Wednesday, January 9, 2013

GAIA : Vegetable Waste to Zero Waste in La Pintana, Chile

By Cecilia Allen

The Chilean community of La Pintana has found that recycling the largest segment of their waste – fruits, vegetables, and yard clippings – can save them money, produce valuable compost, and reduce greenhouse gas emissions. The program cost very little to initiate and is already making a substantial contribution to the community’s financial and environmental sustainability.

Despite belonging to the national capital region, La Pintana is one of the poorest communities in Chile, and 80 percent of the environmental agency’s budget is allocated to the collection and disposal of solid waste. While other governments might see this as an obstacle to the incorporation of waste prevention and resource recovery strategies, La Pintana focused on making better use of its available resources.

The head of Dirección de Gestión Ambiental (Environmental Management Agency) of La Pintana explained the municipality’s decision to take a new approach to waste management with the adage, “Insanity is doing the same thing over and over, expecting to achieve different results.” Recognizing, as well, the importance of continuing that which is working well, the La Pintana commune identified all the actors involved in waste management (e.g., businesses, formal and informal recyclers, citizens, government bodies) and their different levels of responsibility in waste generation. The municipality understands that discarded materials are resources, and as a result, waste is viewed as an opportunity, not as a problem to get rid of. The municipality also understands that the solutions need to be local; the further waste travels from the point of generation, the bigger a problem it becomes, and the more likely its management will be unsustainable.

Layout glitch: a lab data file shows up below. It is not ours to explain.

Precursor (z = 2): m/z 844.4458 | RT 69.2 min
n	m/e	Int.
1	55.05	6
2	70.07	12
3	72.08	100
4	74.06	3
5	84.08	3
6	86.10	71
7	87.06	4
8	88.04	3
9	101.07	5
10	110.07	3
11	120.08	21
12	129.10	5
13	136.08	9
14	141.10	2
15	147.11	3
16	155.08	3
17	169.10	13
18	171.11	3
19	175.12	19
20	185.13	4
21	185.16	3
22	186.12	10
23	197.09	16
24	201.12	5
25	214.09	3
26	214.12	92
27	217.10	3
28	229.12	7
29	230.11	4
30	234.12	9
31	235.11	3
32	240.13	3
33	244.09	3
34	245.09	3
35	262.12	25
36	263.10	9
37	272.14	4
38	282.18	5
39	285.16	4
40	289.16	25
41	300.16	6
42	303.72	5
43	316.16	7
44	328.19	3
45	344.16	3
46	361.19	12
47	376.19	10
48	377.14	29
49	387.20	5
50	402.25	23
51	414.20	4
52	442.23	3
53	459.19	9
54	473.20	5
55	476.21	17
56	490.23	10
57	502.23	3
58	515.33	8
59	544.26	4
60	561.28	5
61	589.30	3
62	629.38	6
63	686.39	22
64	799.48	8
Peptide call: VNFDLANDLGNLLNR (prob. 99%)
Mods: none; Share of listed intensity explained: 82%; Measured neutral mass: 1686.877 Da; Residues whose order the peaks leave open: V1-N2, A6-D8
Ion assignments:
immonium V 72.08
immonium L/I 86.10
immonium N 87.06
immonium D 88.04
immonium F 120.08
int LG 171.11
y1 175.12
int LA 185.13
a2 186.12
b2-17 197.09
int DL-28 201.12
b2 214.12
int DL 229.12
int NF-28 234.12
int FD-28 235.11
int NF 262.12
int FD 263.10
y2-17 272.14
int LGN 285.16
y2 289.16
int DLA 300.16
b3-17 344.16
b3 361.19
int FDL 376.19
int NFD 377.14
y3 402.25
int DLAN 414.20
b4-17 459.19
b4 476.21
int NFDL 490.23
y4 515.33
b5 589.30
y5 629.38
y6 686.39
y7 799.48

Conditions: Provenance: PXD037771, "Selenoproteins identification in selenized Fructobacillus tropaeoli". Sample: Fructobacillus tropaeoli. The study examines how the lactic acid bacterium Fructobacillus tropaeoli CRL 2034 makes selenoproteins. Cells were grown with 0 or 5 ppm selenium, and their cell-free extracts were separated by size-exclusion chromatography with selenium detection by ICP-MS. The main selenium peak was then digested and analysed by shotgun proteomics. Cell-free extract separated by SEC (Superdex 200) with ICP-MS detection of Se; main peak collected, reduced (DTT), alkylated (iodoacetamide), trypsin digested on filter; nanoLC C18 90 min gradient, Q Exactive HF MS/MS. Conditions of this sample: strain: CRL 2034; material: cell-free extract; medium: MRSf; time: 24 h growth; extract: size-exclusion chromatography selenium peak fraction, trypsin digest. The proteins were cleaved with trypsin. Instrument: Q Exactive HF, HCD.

Separation and Collection

In December of 2005 the municipality launched its new program. Unlike many materials recovery strategies adopted in Latin America, this one did not focus on recycling dry materials, but on recovering vegetable waste. This decision was fundamental, since vegetable waste is the largest waste stream, the one that makes recovery of recyclables more difficult, and the one that creates greenhouse gas emissions andcontaminantsin landfills. The program was built upon existing infrastructure and local financial resources. It has been steadily growing since its launch, and while it still has only modest participation rates, there is an ongoing effort to increase participation whenever the budget allows for more public education campaigns.

The government provides 35-liter bins to residents for vegetable waste. People are asked only to separate out fruits and vegetables for collection and composting—not meat or dairy products, although some end up being mixed in anyway. The consumption of meat in this poor commune is very low, however, so there is little animal product waste.

The system for collecting separated waste was organized by simply rescheduling existing routes. Consequently, neither the costs nor the number of trucks increased. One third of the city is serviced by the municipality, and the rest by a private company; both collect two waste streams: vegetable and other.

The municipality conducts a communication campaign with residents in door-to-door visits. During the visits and in the ongoing workshops held by the government, source separation is emphasized. Both direct and indirect incentives to separate waste are provided. Citizens receive free compost, and their neighborhoods are improved with the construction of public parks, planting of new trees, maintenance of sports clubs, etc., that improve their quality of life and their relationship with the environment.

So far, almost 80 percent of the households have been visited, although it is estimated that overall only 28 percent of the households are separating their vegetable waste. According to the municipality, the low participation rate is the consequence of some bad experiences with the collection service (e.g., trucks that did not meet the schedule) and a lack of space to keep two bins in multi-story buildings. Whenever it has the funds available, the municipality undertakes new communication campaigns to increase participation rates.

GAIA : Vegetable Waste to Zero Waste in La Pintana, Chile